Sandy Victims Get Temporary Housing Extension, But Still Face Uncertainty

By Christie Duffy

Sandy victims living at Fort Monmouth got an extension through August. FEMA’s temporary housing aid was expected to expire at the end of next month.

Bob and Pam Vazquez are living at the fort and they’re happy they can stay a few more months. But they’re still worried about rebuilding their home in time.

“It hangs over your head as a deadline and that’s tough. You have that deadline but you’re also waiting on RREM so it seems that one hand doesn’t know what the other hand is doing,” said Bob Vazquez.

RREM is the Reconstruction, Rehabilitation, Elevation and Mitigation grant program. It can provide up to $150,000 to elevate and rebuild Sandy damaged homes. The program is funded by the federal government and run by the state. The Vazquezes have been approved for a RREM grant since last fall, but they’re still waiting for a check.

FEMA would not grant us an interview but released this statement: “As part of its continuing commitment to recovery in New Jersey, FEMA has granted a four-month extension beyond April 30, 2014, for the 57 displaced homeowners continuing to reside in FEMA’s temporary housing. FEMA is also continuing to work in support of the state and relevant agencies on their longer-term housing plans.”

“We’re still waiting. Hopefully we’ll hear soon. But that’s what we’ve been hearing since September,” Pam Vazquez said.

I was standing on Bob and Pam’s property, where they want to rebuild their home. It was completely washed away the night of Sandy, and they were forced to swim out of it, literally. It took them two hours to reach the deck of the home just one property away.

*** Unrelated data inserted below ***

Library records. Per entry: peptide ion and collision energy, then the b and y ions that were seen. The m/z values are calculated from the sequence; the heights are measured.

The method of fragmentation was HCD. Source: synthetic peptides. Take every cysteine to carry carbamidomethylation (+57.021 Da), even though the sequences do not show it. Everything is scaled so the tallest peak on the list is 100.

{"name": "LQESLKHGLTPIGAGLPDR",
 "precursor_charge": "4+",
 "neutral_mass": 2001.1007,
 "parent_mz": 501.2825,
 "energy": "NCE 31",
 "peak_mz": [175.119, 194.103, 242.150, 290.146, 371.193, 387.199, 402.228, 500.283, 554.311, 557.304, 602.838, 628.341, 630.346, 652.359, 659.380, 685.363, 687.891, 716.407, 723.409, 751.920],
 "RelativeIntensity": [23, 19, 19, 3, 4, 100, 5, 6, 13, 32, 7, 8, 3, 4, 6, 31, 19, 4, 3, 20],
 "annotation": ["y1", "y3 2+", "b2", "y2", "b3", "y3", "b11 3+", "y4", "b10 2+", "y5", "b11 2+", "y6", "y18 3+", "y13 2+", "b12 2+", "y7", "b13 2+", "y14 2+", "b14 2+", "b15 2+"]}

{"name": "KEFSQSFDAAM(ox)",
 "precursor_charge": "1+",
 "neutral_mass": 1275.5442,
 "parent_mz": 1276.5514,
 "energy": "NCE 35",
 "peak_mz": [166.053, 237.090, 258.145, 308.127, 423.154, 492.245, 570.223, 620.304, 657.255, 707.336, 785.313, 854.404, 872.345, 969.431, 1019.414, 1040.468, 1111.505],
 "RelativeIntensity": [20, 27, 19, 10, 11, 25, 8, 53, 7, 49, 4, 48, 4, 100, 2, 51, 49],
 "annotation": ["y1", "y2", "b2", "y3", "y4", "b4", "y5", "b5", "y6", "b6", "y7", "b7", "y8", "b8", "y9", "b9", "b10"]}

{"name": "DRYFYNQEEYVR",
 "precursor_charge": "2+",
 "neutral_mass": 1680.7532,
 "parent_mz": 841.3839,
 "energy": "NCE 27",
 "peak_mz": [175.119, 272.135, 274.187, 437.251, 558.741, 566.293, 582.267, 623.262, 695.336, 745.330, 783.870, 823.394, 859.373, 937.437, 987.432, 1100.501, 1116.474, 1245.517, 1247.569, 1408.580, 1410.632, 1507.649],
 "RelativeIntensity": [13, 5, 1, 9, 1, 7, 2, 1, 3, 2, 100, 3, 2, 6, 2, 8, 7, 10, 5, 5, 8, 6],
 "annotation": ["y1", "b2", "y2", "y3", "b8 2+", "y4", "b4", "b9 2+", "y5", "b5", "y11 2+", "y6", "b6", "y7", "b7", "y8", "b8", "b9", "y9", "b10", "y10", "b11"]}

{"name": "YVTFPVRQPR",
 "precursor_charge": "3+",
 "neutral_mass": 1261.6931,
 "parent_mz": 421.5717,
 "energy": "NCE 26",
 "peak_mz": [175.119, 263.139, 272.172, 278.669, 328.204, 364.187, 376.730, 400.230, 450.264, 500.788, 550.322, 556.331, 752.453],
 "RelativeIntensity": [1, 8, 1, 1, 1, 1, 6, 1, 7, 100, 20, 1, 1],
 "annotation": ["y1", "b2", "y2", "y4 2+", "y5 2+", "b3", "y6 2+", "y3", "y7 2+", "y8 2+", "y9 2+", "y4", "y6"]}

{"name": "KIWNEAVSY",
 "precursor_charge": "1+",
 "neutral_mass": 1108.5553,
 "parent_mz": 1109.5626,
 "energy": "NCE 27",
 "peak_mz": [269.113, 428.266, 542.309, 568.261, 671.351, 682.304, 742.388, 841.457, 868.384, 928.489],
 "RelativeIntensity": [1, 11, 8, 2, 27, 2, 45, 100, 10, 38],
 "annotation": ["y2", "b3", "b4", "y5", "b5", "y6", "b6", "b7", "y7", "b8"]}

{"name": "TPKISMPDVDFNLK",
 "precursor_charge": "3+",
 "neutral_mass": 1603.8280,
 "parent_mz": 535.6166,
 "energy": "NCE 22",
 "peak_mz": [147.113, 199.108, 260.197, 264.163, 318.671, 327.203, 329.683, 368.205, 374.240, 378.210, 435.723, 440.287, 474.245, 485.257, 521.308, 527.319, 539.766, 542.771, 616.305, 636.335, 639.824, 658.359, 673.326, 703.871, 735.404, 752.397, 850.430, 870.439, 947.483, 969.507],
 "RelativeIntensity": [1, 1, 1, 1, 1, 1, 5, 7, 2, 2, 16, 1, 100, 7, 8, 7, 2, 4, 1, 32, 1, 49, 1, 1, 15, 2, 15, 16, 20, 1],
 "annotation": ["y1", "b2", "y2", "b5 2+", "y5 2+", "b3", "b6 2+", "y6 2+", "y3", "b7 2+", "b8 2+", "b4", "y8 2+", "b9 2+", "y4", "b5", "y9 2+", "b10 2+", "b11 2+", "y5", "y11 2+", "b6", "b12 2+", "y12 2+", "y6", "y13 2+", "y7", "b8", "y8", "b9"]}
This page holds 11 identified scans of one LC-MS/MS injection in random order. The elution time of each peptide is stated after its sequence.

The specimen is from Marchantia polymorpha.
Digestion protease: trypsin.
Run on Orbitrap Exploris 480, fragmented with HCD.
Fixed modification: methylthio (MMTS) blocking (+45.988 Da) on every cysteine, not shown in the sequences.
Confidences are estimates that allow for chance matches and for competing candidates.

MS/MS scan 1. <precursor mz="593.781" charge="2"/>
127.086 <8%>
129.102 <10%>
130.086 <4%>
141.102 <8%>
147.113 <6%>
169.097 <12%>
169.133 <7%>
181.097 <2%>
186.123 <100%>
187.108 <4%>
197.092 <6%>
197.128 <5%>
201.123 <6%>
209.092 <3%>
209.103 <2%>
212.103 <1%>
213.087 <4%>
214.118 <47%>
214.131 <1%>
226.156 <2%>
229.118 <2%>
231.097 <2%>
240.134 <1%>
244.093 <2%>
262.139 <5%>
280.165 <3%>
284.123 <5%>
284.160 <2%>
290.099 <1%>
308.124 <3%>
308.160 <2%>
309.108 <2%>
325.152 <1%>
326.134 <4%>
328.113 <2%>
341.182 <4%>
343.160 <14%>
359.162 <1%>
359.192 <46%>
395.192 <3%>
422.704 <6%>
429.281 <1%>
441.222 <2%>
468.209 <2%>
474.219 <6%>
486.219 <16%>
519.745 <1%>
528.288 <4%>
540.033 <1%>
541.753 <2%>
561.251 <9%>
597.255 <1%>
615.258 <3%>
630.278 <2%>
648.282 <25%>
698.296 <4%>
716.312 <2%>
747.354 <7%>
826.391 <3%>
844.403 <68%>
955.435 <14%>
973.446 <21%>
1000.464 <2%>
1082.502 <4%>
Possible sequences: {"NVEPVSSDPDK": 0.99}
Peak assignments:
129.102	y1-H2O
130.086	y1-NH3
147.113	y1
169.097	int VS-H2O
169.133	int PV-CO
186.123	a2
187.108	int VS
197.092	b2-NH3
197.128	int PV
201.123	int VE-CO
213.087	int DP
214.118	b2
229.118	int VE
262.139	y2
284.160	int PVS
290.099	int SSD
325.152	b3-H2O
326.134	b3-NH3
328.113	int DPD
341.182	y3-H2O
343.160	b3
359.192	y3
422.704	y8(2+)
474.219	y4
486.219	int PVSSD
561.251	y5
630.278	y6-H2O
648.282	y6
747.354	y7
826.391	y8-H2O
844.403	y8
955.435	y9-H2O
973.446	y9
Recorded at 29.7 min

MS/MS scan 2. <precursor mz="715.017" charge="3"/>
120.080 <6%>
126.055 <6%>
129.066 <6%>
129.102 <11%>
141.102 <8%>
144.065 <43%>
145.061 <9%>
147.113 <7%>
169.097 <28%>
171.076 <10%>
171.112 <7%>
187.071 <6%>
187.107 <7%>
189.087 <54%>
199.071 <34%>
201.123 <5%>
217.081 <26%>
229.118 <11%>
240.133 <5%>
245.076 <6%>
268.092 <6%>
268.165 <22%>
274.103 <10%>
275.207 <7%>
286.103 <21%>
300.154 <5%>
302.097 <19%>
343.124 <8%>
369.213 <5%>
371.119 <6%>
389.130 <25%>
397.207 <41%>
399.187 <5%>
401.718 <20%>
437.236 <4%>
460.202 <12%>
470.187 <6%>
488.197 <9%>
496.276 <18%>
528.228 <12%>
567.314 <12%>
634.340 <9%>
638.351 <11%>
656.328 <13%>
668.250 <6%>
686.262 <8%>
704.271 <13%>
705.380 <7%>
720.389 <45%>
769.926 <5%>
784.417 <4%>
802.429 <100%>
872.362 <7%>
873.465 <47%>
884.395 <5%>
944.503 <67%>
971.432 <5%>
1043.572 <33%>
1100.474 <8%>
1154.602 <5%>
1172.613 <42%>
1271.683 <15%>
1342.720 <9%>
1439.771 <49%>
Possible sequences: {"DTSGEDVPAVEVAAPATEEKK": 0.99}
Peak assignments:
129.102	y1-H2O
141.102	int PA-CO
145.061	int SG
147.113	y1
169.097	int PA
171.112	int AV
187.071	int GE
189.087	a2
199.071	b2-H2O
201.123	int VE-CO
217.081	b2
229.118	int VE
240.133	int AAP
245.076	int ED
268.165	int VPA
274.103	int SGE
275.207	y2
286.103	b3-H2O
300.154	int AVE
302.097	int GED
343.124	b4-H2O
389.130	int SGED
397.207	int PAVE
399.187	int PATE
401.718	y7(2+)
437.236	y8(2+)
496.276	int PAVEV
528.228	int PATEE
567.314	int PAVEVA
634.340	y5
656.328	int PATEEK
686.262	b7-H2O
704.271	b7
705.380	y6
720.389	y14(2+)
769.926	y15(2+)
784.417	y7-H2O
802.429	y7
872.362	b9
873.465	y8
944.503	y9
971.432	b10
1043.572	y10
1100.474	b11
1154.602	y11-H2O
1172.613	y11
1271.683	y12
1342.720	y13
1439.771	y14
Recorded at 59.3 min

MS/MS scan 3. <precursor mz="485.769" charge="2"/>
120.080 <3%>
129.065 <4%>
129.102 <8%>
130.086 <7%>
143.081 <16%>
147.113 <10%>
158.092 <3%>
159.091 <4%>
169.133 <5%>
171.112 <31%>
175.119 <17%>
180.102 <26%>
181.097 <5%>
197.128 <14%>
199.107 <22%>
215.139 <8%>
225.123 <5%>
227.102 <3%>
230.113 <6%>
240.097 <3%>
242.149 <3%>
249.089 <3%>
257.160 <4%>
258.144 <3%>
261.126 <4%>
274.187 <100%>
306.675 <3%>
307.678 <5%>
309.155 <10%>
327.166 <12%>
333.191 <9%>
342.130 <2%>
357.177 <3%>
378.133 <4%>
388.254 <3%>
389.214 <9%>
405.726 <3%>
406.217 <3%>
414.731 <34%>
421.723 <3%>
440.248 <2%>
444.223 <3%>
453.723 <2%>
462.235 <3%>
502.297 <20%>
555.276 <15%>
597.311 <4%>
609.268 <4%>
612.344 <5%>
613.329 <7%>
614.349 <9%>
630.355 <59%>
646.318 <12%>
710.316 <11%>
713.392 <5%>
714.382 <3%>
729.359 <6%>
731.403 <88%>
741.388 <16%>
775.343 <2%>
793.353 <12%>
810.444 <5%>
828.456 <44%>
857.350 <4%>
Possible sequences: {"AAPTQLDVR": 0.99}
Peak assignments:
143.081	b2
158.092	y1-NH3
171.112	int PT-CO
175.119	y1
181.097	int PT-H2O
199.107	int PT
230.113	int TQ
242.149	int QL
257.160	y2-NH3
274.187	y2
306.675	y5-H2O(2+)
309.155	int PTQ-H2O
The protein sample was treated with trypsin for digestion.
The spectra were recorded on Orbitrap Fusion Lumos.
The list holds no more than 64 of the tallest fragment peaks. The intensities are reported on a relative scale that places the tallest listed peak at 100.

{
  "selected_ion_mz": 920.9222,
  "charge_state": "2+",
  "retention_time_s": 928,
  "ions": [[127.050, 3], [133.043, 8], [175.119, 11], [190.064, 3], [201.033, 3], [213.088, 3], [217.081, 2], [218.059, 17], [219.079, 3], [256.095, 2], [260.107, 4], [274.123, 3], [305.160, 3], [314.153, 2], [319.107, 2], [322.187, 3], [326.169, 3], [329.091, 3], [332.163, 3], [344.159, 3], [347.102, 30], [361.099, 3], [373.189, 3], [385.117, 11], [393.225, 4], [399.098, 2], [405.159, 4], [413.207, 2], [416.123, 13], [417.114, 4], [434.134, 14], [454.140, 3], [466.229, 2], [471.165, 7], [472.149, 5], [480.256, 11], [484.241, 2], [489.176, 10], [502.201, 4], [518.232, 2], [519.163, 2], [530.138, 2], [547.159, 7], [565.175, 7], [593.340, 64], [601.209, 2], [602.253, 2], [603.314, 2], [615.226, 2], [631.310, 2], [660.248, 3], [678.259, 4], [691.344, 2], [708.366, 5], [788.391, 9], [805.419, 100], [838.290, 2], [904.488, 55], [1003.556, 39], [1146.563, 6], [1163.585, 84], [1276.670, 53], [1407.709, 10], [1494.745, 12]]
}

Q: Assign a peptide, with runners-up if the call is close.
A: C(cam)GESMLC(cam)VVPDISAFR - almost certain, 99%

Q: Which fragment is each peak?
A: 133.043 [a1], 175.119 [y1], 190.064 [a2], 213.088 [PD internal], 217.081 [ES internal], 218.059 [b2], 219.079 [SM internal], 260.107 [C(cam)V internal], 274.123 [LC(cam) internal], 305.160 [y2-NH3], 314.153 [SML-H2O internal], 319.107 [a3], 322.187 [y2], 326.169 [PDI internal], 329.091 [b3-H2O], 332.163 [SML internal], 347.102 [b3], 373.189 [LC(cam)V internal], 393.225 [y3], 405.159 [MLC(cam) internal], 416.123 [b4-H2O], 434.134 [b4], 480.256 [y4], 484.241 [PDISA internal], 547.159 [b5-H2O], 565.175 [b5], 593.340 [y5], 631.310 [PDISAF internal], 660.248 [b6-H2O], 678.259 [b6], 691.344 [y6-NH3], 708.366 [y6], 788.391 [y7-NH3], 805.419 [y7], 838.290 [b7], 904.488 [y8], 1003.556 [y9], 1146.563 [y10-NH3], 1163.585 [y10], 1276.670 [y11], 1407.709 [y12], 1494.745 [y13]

The state has fired the contractor it hired to work with people like the Vazquezes, to get them through the grant process so they can rebuild. The contractor, HGI, was fired for poor performance after the extensive delays. HGI has disputed that criticism.

The federal government is now reviewing the contractor’s work. The Obama administration has blamed HGI and New Jersey state government for their management of the contract. While governor Chrisite’s administration has blamed the grant delays on federal red tape. And they say New Jersey has not received enough federal funds to help Sandy victims rebuild.

“We’re at the mercy of our friends in the federal government,” said New Jersey Department of Community Affairs Commissioner Richard Constable.

A change was made to the RREM program just this week that’s supposed speed things up. Construction contractors can now be paid in two installments, whereas before it was three rounds of money they’d be waiting on to do complete work.